The search for yield in private markets

Increasing concerns around the global economy, the United States (US)/China trade conflict, uncertainty around Brexit and emerging markets risk are pushing investors to look for other sources of return. Global growth seems to have peaked but there is a downside risk to this growth.

On the domestic front, constrained economic growth projections (albeit in the right direction), disappointing stock market performance, lack of business confidence and political uncertainty are leading local investors to look for other sources of return. The market is not expected to improve substantially in the short term.

Therefore, the international factors coupled with local factors have led investors to look beyond the traditional assets for better returns. The alternative markets still provide attractive valuations and offer the potential for alpha while also offering diversification from traditional assets. Investors are also increasing their allocations to alternative investments in search of returns that are not correlated to the traditional market.

However, South African investors allocate about 2% of their assets to alternatives. This is extremely low when compared to the developed world (US and Europe), where allocations are generally over 20%.

Asset allocation of SA best investment

Source: Alexander Forbes Retirement Fund Survey 2017

Below we look at the different alternative investment options available. However, please note that the industry data on the alternative assets is not readily available because the market is not as developed and standardised as the traditional assets.

Unlisted credit

In South Africa (SA), more than 80% of companies fund themselves through the banking system (private markets). This means that less than 20% of companies use the public debt capital markets for their funding requirements. The more developed countries have a lot more companies accessing the debt capital markets for their debt funding (e.g. in the US it is the opposite of the SA scenario). The South African phenomenon has resulted in SA banks having very well-diversified balance sheet portfolios, whereas capital market investors only have access to limited investment opportunities through the debt capital markets. The unlisted credit offering gives investors the opportunity to access this diversified pool of assets that are currently not readily available to investors in Collective Investment Schemes Control Act regulated funds.

We have seen increased interest and demand for unlisted credit from South African institutional investors in last the couple of years. The revised pension funds regulations (Regulation 28) allow for 15% of the pension fund to be invested in unlisted debt instruments. Most pension funds are below this limit.

The private equity

Southern Africa’s private equity industry had R158.6 billion funds under management as at 31 December 2017. Of funds raised during 2017, 49.9% were from South African sources according to the Southern Africa Venture Capital and Private Equity Association 2018 Private Equity Industry Survey.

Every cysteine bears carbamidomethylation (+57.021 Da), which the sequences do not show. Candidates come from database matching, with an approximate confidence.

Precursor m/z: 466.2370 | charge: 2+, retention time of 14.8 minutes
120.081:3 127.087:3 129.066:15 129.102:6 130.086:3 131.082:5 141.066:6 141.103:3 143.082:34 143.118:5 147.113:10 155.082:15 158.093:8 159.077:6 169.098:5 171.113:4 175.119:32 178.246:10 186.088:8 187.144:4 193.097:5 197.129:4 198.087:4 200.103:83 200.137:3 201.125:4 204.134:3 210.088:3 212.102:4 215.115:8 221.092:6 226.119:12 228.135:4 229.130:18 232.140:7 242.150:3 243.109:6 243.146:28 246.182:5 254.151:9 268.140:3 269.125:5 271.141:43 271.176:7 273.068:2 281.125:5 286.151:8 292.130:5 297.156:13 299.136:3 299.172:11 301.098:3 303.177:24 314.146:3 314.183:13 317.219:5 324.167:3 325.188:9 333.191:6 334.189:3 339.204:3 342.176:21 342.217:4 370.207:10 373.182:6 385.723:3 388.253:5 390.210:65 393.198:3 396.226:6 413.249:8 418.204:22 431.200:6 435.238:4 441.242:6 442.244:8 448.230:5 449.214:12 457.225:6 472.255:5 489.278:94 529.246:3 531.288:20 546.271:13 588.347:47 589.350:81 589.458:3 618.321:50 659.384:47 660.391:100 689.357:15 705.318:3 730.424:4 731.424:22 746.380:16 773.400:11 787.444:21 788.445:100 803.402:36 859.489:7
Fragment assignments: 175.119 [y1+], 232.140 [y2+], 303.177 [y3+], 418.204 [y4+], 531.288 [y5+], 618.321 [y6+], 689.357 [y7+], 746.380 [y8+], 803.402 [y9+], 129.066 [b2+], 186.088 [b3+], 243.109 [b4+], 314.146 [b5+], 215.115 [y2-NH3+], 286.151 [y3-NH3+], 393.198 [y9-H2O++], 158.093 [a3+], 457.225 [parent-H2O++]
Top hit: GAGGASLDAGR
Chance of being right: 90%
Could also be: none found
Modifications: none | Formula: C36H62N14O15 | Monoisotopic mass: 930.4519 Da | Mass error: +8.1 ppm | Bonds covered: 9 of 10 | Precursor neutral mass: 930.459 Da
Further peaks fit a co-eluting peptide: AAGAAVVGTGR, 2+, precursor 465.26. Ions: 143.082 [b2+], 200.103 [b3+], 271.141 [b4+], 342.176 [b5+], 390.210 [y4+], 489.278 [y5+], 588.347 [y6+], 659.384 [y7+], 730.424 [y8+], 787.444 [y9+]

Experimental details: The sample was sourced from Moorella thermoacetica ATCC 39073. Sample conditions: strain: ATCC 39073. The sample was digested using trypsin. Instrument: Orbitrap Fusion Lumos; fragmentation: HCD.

Total FUM
Source: SAVCA 2018 Private Equity Industry Survey

South African institutional investors have been increasing their participation in the private equity market for many years, as can be seen from the above chart. Investors may include mezzanine debt under the private equity category depending on the way in which the instrument is structured (e.g. some mezzanine structures will include equity kickers).

Real assets

Investor participation in real assets will either be through a debt structure or equity structure. The pension fund allocation limits will be prescribed under Regulation 28. Institutional investor participation in real assets is key, especially for a country like SA with huge infrastructure funding needs.

Real assets offer a great source of inflation hedge for long-term liabilities, particularly for pension funds. The assets’ long duration, predictable cash flow and inherent inflation hedge are very attractive. Investors have previously participated in toll road and renewable energy infrastructure funding and have preferred to participate in the post construction phase of the transaction. This is mainly because of a lack of understanding of the construction phase risk.

The policy and pricing uncertainty, because of political meddling, has seen investors scaling back from these assets in the SA market.  Jeff Radebe, Minister of Energy has moved swiftly to provide some certainty on the funding of renewable energy projects. We hope that this will lead to increased confidence and funding from institutional investors. The country’s fiscal constraints will require institutional investors to plug the infrastructure funding gap.

Conclusion

We believe that any portfolio asset allocation needs to have a meaningful allocation to alternative assets. Alternative investments, when used as part of a multi-asset portfolio, to complement traditional investments, can lead to improved long-term risk-adjusted returns. First time investors in the alternative markets should focus on the overall benefits that alternative investments bring to a portfolio.